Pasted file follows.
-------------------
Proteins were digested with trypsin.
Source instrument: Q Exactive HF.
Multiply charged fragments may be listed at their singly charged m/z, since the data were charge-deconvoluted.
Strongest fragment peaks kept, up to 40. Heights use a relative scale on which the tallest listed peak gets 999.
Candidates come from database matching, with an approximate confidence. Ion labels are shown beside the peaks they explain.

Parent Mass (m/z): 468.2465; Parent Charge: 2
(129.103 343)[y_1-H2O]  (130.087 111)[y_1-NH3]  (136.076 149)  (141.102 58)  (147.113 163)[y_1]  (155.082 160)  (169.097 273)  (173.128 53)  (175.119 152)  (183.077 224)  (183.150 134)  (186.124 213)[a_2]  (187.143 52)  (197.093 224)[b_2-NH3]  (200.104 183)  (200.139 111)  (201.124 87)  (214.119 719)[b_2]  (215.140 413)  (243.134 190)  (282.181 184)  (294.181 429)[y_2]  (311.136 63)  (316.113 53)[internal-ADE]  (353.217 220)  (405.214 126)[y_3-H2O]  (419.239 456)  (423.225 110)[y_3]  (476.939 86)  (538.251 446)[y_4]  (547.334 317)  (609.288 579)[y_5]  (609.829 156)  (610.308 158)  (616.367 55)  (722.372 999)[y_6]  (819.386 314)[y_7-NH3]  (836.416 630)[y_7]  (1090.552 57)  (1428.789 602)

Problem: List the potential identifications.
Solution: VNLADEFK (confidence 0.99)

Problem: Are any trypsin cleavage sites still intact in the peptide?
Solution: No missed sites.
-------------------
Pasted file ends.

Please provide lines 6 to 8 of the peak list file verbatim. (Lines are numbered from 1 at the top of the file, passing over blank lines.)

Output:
Parent Mass (m/z): 468.2465; Parent Charge: 2
(129.103 343)[y_1-H2O]  (130.087 111)[y_1-NH3]  (136.076 149)  (141.102 58)  (147.113 163)[y_1]  (155.082 160)  (169.097 273)  (173.128 53)  (175.119 152)  (183.077 224)  (183.150 134)  (186.124 213)[a_2]  (187.143 52)  (197.093 224)[b_2-NH3]  (200.104 183)  (200.139 111)  (201.124 87)  (214.119 719)[b_2]  (215.140 413)  (243.134 190)  (282.181 184)  (294.181 429)[y_2]  (311.136 63)  (316.113 53)[internal-ADE]  (353.217 220)  (405.214 126)[y_3-H2O]  (419.239 456)  (423.225 110)[y_3]  (476.939 86)  (538.251 446)[y_4]  (547.334 317)  (609.288 579)[y_5]  (609.829 156)  (610.308 158)  (616.367 55)  (722.372 999)[y_6]  (819.386 314)[y_7-NH3]  (836.416 630)[y_7]  (1090.552 57)  (1428.789 602)

Problem: List the potential identifications.